The Assassin’s Curse
“THIS IS ALL YOUR FAULT,” Tom said.
He folded his arms and turned away, gazing unhappily through the carriage window. Beyond the curtain, the lights of distant farmhouses dotted the darkness of the countryside.
“But I haven’t done anything,” I said.
“You think we’re here because of me?”
“I’m not the one setting fire to pear trees,” Tom said.
“That was an accident.”
“I’m not the one saying, ‘Hey, let’s blow up these pumpkins in the street.’?”
“That was an experiment,” I protested. “And it was one pumpkin. The rest were squash. What does that have to do with anything?”
“Maybe you destroyed an important pumpkin.”
“How can a pumpkin be important?”
“Maybe it was a prize-winning pumpkin,” Tom said. “Maybe it was England’s pumpkin, to be entered into the International Pumpkin Fair. In Scotland.”
“Now you’re just stringing random words together.”
“Oh? Then explain this.” He grabbed the . . . invitation, I suppose you’d call it, that had fallen to the floor of the carriage and thrust it at me. “Explain it!”
That was the problem. I couldn’t explain it. This whole business had come as a surprise.
Yesterday morning, Tom and I had been eating lunch in my apothecary shop when a heavy fist had hammered on the door. I’d opened it to find myself face-to-face with one of the King’s Men, the royal coat of arms emblazoned on his tabard. Behind him was a carriage, a second soldier waiting beside it in the street.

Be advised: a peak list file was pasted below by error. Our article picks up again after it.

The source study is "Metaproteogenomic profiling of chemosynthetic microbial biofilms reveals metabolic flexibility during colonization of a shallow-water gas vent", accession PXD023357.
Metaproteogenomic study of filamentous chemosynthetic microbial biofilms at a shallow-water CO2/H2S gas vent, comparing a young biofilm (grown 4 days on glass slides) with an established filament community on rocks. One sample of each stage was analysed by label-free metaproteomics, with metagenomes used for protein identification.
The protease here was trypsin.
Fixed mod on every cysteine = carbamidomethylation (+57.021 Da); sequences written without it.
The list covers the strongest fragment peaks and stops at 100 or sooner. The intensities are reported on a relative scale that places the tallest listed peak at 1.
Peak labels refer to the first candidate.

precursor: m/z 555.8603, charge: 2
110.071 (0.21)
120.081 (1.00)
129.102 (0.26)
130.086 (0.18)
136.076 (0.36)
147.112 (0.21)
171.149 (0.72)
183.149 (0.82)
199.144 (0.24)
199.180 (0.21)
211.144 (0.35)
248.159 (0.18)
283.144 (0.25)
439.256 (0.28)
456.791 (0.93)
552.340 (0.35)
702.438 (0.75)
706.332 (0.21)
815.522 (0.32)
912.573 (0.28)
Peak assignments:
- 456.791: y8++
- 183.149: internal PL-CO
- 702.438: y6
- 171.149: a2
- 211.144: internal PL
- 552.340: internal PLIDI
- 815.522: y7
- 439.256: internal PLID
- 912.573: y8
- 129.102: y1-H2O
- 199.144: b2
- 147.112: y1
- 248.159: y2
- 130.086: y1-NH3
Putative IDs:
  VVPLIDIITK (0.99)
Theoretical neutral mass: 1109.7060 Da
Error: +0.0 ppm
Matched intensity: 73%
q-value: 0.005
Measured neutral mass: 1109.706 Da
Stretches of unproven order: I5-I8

“You Christopher Rowe?” the King’s Man said. When I nodded, he handed me a letter. I stared at it, uncomprehending. When I read it, I understood even less.
Get Thomas Bailey and get in the carriage.
Baron Richard Ashcombe, the King’s Warden, was the Lord Protector of His Majesty, Charles II. I looked warily at the soldier. “Are we in trouble?”
He shrugged. “I was just ordered to bring you to Oxford.”
Oxford? That’s where the king’s Court was staying. “Are we under arrest?”
The man tapped his foot impatiently. “Not yet.”
And that was how Tom and I ended up bumping our way through the countryside in the back of this carriage. After a night under guard in an inn, Tom was convinced we were headed for doom.
“We’re going to end up in the dungeon,” he moaned.
“We’re not going to end up in the dungeon,” I said, not entirely certain of that.
“Do you know what happens in a dungeon? There’s no food. They starve you.”
“We’re not even in irons.”
Tom’s lower lip trembled. “All you get is a single piece
of bread, once a night. And not the good bread, either, with poppy seeds and maybe a bit of cinnamon. No. It’s hard bread. Hard bread for a hard life.”
Trust the baker’s son to critique the dungeon’s bread. Still, I wished he’d stop. The more he spoke, the more the prospect of wasting away behind bars loomed large in my mind. I tried to push his worry aside and think of why Lord Ashcombe would call for us.